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My Week of Many Shows Part 2: Regina Spektor/Jupiter One at the Greek Theater

October 29, 2009 By: Category: Greatest Hits, Music

regina3The piano is not an easy instrument to rock on stage. it’s difficult to jump when one is playing a piano, and, as everyone knows, the key to a dynamic live show is a lot of jumping. (See: Van Halen.)

We arrived at the Greek Theater at about 8:00. The Greek Theater is an outdoor amphitheater located in Griffith Park, about a mile up the hill from my apartment. When I say “up the hill,” I mean straight up. It’s not a walk for pansies. But the alternative is spending $15 to park a mile away from my apartment, and I, for one, simply do not cotton to that kind of behavior. I was with my wife, Sarah, and her dad, Bob who is visiting for a week from Louisville. I’d posted an earlier Regina video on Awkward Press that Bob fell in love with, so when we heard that Regina was here, we talked to people and made things happen. The people we talked to were Ticketmaster.

Jupiter One went on at 7:30. We decided to skip them because their name is terrible and the song I heard online sounded like Toad the Wet Sprocket crossed with a nap. The minute we arrived, we got right in the food and drink line. We stayed in this line until 8:30. The people at the Greek Theater are unconscionably slow. We watched disdainfully as everyone in front of us left the line with massive amounts of chicken fingers, hamburgers, pizza, and beers. It’s 8:30, dicks! Eat before the concert! And then we got to the front of the line and it took them 4 minutes to pour us 3 hot chocolates, which we had ordered because it’s freezing in L.A. right now. (Interesting fact: in L.A., water freezes at 65 degrees.)

We got to the front of the line just as Regina took the stage. Let me tell you, there is nothing more frustrating than hearing 5,000 people scream for the act you have come to see while you are trapped behind the stage area, watching 3 workers trying to figure out how to operate a machine that only has one button.

Regina from my perspective

Regina from my perspective

We finally got our chocos and rushed to our seats in the upper-upper balcony. Which actually were not as bad as I thought they would be. I mean, her face still looked like a splash of whiteness from where we sat. When one cannot make out Regina Spektor’s giant lips, one is clearly watching her from a great distance. This is why I usually don’t like going to big shows: because I feel like I’m not actually watching a live performance. The giant screens at the sides of the stage give the illusion of intimacy, but if I spend too much time looking at them, I feel like I’m just watching TV. So then I try to watch the stage but all I can see is a quivering blob. They have done a great job of figuring out how to amplify sound, but no one even bothers to try amplifying vision. Cameras aren’t a good solution. If I ever built an amphitheater, I would put an enormous rectangular magnifying glass between the upper tiers and the stage. Although I guess then you’d be limited to nighttime shows, because during the day the performers would burst into flames.

According to the giant screens, Regina was wearing a hideous giant white dress with what looked like a construction paper bow on the front. I have never seen Regina Spektor up close, but is she fat? She dresses like she weighs 200 pounds. Hmm, I just found this full body shot online:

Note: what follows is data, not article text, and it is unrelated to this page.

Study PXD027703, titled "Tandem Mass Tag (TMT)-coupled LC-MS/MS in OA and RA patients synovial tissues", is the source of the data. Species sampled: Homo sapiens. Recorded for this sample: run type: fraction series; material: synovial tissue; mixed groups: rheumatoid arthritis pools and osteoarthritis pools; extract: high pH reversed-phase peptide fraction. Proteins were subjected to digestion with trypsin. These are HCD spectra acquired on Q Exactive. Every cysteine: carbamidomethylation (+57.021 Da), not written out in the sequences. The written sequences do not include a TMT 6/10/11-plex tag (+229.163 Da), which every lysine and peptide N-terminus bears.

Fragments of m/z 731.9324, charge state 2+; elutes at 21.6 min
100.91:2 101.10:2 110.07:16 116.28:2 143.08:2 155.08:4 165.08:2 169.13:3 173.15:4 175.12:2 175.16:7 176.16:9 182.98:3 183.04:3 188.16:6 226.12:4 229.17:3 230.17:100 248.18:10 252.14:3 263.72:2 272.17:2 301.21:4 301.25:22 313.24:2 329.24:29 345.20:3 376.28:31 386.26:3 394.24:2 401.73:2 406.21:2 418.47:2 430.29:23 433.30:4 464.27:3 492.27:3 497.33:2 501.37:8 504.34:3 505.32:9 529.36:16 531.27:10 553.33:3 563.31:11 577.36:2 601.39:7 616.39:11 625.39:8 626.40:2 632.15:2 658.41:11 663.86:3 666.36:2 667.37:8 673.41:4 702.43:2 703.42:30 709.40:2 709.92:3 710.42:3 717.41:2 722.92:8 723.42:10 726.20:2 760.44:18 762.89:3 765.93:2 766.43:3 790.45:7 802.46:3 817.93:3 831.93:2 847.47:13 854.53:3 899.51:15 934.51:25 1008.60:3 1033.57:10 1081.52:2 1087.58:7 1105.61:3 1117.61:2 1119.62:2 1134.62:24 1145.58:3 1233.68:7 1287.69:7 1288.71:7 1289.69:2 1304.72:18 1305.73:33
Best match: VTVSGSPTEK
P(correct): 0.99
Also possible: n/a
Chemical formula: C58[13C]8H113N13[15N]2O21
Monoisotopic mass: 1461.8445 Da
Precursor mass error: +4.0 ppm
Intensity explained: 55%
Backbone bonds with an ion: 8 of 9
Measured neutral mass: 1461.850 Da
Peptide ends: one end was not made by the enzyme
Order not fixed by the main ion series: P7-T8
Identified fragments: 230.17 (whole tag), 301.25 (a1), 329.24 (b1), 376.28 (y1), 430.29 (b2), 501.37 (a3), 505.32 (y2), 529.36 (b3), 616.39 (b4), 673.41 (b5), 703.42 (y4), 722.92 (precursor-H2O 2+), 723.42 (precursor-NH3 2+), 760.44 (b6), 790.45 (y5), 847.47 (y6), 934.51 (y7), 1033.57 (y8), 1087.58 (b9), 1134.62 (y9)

So she’s definitely not fat, but she does seem a little conscious about her weight. That pose is definitely intended to cover something up. Look at how her arms are cutting in front of her body so you can’t really tell what’s going on below the waist. Here, this is what I look like when I assume the same pose:


Conclusion: Regina Spektor is one hippy hippie. Which, I’m not complaining. I don’t even know why I embarked on this battle, or why I spent the last fifteen minutes taking pictures of myself. Maybe it bothers me that her outfits and photographs and videos appear to be hiding something, but I guess I probably wouldn’t like people speculating about my weight on their blogs, so I’m going to drop it.

Back to the concert. Her backing band consisted of 2 cellists, a violinist, some other string instrument (viola?) and a drummer. She played the first half of the show with them behind her, and I was prepared to think it was a pretty average show. Her voice sounded great, but I didn’t get much from the performance that I haven’t already heard on her records. Also, after every song, someone in the audience screamed “I love you.” Which is not Regina’s fault, of course, but I just always find it monumentally creepy when people do that. You would never scream “I love you” at someone you actually loved. And then there’s always the embarrassing moment when the artist says, “I love you, too,” and everyone laughs as if they’ve never heard this exchange before, even though it’s ALWAYS THE FUCKING SAME. Just once I’d like to hear a performer say something other than, “I love you, too.” If I was a performer and someone said, “I love you,” I would say, “I think we should see other people.” Regina Spektor does not care that some random dude in the audience loves her, particularly when three other people just shouted the same thing at her during the previous song break. It’s no different to me than shouting “nice ass” at some woman on the street. It just makes everyone feel uncomfortable. When people scream, “I love you,” I hear, “I would like to murder you and dance around in your skin.” Because that’s what love means to me.